Trade is another issue. If the US can’t meet trade needs due to the shutdowns, other countries will step in, and the US will progressively lose market positions. Add tariffs, trade tantrums, and similar invaluable distractions to doing business, and the trade situation is that much worse.
…And the pandemic keeps rolling on
The other imponderable factor is the pandemic. The gigantic rates of infection alone could make the disease endemic in the US. That means the disease never really goes away; it’s a constant threat, like malaria or TB. The strain and demands on health services over a period of years can’t be adequately measured.
Failure to manage the pandemic, particularly when other countries have done so much better, has been a colossal own goal for the US. The reopening was premature and failed spectacularly. Infection rates have soared since the 8th of June. They’re now 3 times what they were back then.
If the pandemic isn’t fixed, the economy can’t be fixed. It’s that simple. A vaccine, assuming one is available before December, could help, assuming it works, and infection rates do actually go down. If not, the risk to businesses is simply too high, and employment will stay way down. The US economy simply cannot function if these matters aren’t addressed. A major Depression is now almost inevitable unless positive, reassuring, steps are taken, and soon.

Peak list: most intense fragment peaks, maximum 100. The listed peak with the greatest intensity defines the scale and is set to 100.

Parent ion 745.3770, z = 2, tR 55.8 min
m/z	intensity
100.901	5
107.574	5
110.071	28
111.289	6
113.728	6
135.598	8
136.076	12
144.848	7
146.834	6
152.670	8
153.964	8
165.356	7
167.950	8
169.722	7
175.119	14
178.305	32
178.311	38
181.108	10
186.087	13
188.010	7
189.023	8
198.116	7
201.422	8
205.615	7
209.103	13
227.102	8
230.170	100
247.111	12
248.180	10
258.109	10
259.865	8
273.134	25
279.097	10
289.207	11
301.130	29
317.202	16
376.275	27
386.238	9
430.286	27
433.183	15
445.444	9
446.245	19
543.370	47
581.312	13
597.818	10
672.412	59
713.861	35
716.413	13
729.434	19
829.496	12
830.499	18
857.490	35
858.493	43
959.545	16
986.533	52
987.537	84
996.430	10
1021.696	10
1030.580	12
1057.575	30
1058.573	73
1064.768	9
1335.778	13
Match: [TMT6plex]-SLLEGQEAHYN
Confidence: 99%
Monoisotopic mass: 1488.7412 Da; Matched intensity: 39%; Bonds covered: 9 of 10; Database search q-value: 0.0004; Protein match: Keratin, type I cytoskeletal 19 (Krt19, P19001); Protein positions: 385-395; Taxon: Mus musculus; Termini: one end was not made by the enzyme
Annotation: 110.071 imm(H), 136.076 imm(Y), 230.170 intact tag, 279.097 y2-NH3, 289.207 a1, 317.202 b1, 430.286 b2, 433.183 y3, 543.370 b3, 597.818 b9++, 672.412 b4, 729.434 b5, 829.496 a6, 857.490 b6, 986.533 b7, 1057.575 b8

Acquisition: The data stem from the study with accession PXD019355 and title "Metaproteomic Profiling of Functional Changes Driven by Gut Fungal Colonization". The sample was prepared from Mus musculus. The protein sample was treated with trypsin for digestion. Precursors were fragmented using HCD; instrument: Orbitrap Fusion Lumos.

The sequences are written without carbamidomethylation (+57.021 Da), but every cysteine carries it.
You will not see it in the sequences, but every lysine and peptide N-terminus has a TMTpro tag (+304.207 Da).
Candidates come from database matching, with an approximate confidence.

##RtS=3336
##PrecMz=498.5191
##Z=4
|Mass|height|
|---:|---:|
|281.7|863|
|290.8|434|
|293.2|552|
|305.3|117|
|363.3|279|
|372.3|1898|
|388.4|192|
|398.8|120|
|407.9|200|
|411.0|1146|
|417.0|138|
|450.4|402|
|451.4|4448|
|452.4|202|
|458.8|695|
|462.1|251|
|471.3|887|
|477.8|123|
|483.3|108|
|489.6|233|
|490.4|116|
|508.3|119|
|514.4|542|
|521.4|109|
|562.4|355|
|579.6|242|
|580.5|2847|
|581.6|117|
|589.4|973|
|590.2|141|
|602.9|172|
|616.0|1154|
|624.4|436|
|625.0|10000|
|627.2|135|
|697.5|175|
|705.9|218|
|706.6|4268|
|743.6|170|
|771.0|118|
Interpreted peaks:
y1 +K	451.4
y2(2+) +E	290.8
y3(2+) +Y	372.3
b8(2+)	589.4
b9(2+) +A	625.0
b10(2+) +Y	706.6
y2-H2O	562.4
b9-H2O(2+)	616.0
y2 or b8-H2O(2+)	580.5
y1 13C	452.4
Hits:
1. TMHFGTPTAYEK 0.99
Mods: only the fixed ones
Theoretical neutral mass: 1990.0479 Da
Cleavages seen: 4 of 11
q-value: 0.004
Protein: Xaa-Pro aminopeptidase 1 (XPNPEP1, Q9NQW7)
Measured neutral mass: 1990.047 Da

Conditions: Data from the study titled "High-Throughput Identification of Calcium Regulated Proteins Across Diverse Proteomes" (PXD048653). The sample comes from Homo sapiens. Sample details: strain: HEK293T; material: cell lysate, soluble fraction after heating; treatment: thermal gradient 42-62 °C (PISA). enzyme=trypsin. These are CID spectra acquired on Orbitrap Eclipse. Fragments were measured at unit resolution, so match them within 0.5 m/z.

This never needed to happen at all
The problem is that the entire situation was always avoidable. All that was needed was a simple, efficient response to the pandemic. Instead, politics, dubious rhetoric and administrative nitpicking undermined the response. Government agencies were sidelined, unable to do their jobs. The only way out is to undo the damage, stop the mistakes, and get on with the job of governance.
This opinion article was written by an independent writer. The opinions and views expressed herein are those of the author and are not necessarily intended to reflect those of
More about us economy pandemic relief, evictions moratorium, jobless relief usa 2020